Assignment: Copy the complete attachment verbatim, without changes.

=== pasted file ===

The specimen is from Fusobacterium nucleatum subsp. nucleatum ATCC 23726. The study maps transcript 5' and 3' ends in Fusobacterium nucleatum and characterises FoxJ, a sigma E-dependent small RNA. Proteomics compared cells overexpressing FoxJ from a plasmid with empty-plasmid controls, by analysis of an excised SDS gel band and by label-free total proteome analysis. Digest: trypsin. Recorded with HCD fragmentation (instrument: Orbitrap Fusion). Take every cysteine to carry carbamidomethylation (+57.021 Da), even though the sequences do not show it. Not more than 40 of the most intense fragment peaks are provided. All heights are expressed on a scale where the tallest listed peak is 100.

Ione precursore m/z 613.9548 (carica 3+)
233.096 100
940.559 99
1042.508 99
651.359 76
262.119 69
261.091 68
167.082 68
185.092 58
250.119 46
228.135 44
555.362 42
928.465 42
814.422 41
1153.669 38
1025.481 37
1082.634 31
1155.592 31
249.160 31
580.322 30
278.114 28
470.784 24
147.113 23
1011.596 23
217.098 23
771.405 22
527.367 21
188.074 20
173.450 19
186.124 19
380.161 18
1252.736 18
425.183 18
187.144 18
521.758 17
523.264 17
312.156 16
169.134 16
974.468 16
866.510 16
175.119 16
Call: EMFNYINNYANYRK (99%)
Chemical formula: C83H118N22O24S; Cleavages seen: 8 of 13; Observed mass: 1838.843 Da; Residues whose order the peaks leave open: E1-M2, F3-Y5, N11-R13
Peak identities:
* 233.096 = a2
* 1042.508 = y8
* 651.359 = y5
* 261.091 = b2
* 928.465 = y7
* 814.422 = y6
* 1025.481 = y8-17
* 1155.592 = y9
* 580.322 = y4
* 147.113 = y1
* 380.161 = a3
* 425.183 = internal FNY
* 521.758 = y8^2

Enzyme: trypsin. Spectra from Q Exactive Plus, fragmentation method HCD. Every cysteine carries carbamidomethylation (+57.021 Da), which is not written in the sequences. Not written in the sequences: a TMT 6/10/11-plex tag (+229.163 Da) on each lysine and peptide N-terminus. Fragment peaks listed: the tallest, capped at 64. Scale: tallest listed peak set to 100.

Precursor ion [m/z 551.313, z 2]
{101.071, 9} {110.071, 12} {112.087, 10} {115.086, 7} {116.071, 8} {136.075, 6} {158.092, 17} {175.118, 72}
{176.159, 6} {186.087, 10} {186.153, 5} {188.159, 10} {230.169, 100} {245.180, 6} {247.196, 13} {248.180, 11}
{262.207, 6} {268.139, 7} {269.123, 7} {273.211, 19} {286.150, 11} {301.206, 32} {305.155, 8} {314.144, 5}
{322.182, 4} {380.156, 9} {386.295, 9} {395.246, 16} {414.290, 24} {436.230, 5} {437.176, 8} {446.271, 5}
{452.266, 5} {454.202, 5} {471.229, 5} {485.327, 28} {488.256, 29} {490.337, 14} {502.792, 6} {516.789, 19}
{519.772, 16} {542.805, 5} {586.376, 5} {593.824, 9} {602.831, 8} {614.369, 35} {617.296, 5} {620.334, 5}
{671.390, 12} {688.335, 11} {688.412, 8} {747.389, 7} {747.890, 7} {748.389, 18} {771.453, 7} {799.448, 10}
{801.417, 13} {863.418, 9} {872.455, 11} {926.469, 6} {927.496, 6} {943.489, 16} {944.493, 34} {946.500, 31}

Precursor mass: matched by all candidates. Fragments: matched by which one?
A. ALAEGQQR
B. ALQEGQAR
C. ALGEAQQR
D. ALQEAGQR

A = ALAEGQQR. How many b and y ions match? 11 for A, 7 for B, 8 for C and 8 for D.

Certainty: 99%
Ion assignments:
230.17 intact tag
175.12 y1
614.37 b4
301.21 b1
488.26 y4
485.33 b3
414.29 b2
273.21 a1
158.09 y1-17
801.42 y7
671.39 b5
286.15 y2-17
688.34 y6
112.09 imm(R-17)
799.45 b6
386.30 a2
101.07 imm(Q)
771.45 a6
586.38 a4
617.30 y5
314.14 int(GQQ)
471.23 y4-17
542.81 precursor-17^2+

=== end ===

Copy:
The specimen is from Fusobacterium nucleatum subsp. nucleatum ATCC 23726. The study maps transcript 5' and 3' ends in Fusobacterium nucleatum and characterises FoxJ, a sigma E-dependent small RNA. Proteomics compared cells overexpressing FoxJ from a plasmid with empty-plasmid controls, by analysis of an excised SDS gel band and by label-free total proteome analysis. Digest: trypsin. Recorded with HCD fragmentation (instrument: Orbitrap Fusion). Take every cysteine to carry carbamidomethylation (+57.021 Da), even though the sequences do not show it. Not more than 40 of the most intense fragment peaks are provided. All heights are expressed on a scale where the tallest listed peak is 100.

Ione precursore m/z 613.9548 (carica 3+)
233.096 100
940.559 99
1042.508 99
651.359 76
262.119 69
261.091 68
167.082 68
185.092 58
250.119 46
228.135 44
555.362 42
928.465 42
814.422 41
1153.669 38
1025.481 37
1082.634 31
1155.592 31
249.160 31
580.322 30
278.114 28
470.784 24
147.113 23
1011.596 23
217.098 23
771.405 22
527.367 21
188.074 20
173.450 19
186.124 19
380.161 18
1252.736 18
425.183 18
187.144 18
521.758 17
523.264 17
312.156 16
169.134 16
974.468 16
866.510 16
175.119 16
Call: EMFNYINNYANYRK (99%)
Chemical formula: C83H118N22O24S; Cleavages seen: 8 of 13; Observed mass: 1838.843 Da; Residues whose order the peaks leave open: E1-M2, F3-Y5, N11-R13
Peak identities:
* 233.096 = a2
* 1042.508 = y8
* 651.359 = y5
* 261.091 = b2
* 928.465 = y7
* 814.422 = y6
* 1025.481 = y8-17
* 1155.592 = y9
* 580.322 = y4
* 147.113 = y1
* 380.161 = a3
* 425.183 = internal FNY
* 521.758 = y8^2

Enzyme: trypsin. Spectra from Q Exactive Plus, fragmentation method HCD. Every cysteine carries carbamidomethylation (+57.021 Da), which is not written in the sequences. Not written in the sequences: a TMT 6/10/11-plex tag (+229.163 Da) on each lysine and peptide N-terminus. Fragment peaks listed: the tallest, capped at 64. Scale: tallest listed peak set to 100.

Precursor ion [m/z 551.313, z 2]
{101.071, 9} {110.071, 12} {112.087, 10} {115.086, 7} {116.071, 8} {136.075, 6} {158.092, 17} {175.118, 72}
{176.159, 6} {186.087, 10} {186.153, 5} {188.159, 10} {230.169, 100} {245.180, 6} {247.196, 13} {248.180, 11}
{262.207, 6} {268.139, 7} {269.123, 7} {273.211, 19} {286.150, 11} {301.206, 32} {305.155, 8} {314.144, 5}
{322.182, 4} {380.156, 9} {386.295, 9} {395.246, 16} {414.290, 24} {436.230, 5} {437.176, 8} {446.271, 5}
{452.266, 5} {454.202, 5} {471.229, 5} {485.327, 28} {488.256, 29} {490.337, 14} {502.792, 6} {516.789, 19}
{519.772, 16} {542.805, 5} {586.376, 5} {593.824, 9} {602.831, 8} {614.369, 35} {617.296, 5} {620.334, 5}
{671.390, 12} {688.335, 11} {688.412, 8} {747.389, 7} {747.890, 7} {748.389, 18} {771.453, 7} {799.448, 10}
{801.417, 13} {863.418, 9} {872.455, 11} {926.469, 6} {927.496, 6} {943.489, 16} {944.493, 34} {946.500, 31}

Precursor mass: matched by all candidates. Fragments: matched by which one?
A. ALAEGQQR
B. ALQEGQAR
C. ALGEAQQR
D. ALQEAGQR

A = ALAEGQQR. How many b and y ions match? 11 for A, 7 for B, 8 for C and 8 for D.

Certainty: 99%
Ion assignments:
230.17 intact tag
175.12 y1
614.37 b4
301.21 b1
488.26 y4
485.33 b3
414.29 b2
273.21 a1
158.09 y1-17
801.42 y7
671.39 b5
286.15 y2-17
688.34 y6
112.09 imm(R-17)
799.45 b6
386.30 a2
101.07 imm(Q)
771.45 a6
586.38 a4
617.30 y5
314.14 int(GQQ)
471.23 y4-17
542.81 precursor-17^2+